For most developers “distributed version control” probably means git. But by itself git doesn’t work very well with binary files such as images, zip files and the like because git doesn’t know how to make sense of the structure of an arbitrary blobs of bytes. So when trying to figure out how to track changes in design files created by most EDA tools git doesn’t get the nod and designers can be trapped in SVN hell. It turns out though KiCAD’s design files may not have obvious extensions like .txt, they are fundamentally text files (you might know that if you’ve ever tried to work around some of KiCAD’s limitations). And with a few tweaks from [jean-noël]’s guide you’ll be diffing and merging your .pro’s and .sch’s with aplomb.
There are a couple sections to the document (which is really meant as an on boarding to another tool, which we’ve gotten to in another post). The first chunk describes which files should be tracked by the repo and which the .gitignore can be configured to avoid. If that didn’t make any sense it’s worth the time learning how to keep a clean repo with the magic .gitignore file, which git will look for to see if there are any file types or paths it should avoid staging.
The second section describes how you can use two nifty git features, cleaning and smudging, to dynamically modify files as they are checked in and out of the repo. [jean-noël]’s observation is that certain files get touched by KiCAD even if there are no user facing changes, which can clutter patch sets with irrelevant changes. His suggested filters prevent this by stripping those changes out as files get checked in. Pretty slick.
When writing software a key part of the development workflow is looking at changes between files. With version control systems this process can get pretty advanced, letting you see changes between arbitrary files and slices in time. Tooling exists to do this visually in the world of EDA tools but it hasn’t really trickled all the way down to the free hobbyist level yet. But thanks to open and well understood file formats [jean-noël] has written plotgitsch to do it for KiCAD.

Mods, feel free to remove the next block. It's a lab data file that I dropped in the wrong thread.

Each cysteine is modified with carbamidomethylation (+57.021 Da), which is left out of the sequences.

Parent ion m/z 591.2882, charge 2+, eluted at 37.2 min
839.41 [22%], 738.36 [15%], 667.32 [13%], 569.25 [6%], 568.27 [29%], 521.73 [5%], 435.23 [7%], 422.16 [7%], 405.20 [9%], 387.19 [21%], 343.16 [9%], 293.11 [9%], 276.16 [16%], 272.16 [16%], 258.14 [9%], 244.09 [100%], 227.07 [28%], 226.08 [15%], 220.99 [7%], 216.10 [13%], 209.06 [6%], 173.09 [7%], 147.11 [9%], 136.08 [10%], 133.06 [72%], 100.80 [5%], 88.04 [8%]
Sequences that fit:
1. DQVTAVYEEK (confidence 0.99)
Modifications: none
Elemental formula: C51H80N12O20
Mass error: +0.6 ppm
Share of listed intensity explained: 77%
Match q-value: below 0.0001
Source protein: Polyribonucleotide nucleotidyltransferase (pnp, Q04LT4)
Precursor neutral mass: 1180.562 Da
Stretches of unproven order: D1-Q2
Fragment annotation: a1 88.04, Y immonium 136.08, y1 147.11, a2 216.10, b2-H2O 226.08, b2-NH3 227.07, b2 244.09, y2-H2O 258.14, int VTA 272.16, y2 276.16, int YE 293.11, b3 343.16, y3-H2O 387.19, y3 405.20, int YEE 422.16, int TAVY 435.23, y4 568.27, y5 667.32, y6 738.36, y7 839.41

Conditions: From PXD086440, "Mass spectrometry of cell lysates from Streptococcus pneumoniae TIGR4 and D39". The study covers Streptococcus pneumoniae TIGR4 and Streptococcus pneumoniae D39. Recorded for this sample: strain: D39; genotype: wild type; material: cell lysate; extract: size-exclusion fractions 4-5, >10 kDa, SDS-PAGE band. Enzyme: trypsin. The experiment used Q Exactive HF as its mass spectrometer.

In the high(er)-end world of EDA tools like OrCAD and Altium there is a tight integration between the version control system and the design tools, with the VCS is sold as a product to improve the design workflow. But KiCAD doesn’t try to force a version control system on the user so it doesn’t really make sense to bake VCS related tools in directly. You can manage changes in KiCAD projects with git but as [jean-noël] notes reading Git’s textual description of changed X/Y coordinates and paths to library files is much more useful for a computer than for a human. It basically sucks to use. What you really need is a diff tool that can show the user what changed between two versions instead of describe it. And that’s what plotgitsch provides.
plotgitsch’s core function is to generate images of a KiCAD project at arbitrary Git revisions. After that there are two ways to view the output. One is to generate images of each version which can be fed into a generic visual diff tool (UNIX philosophy anyone?). The documentation has an example script to help facilitate setting this up. The other way generates a color coded image in plotgitsch itself and opens it in the user’s viewer of choice. It may not be integrated into the EDA but we’ll take one click visual diffs any day!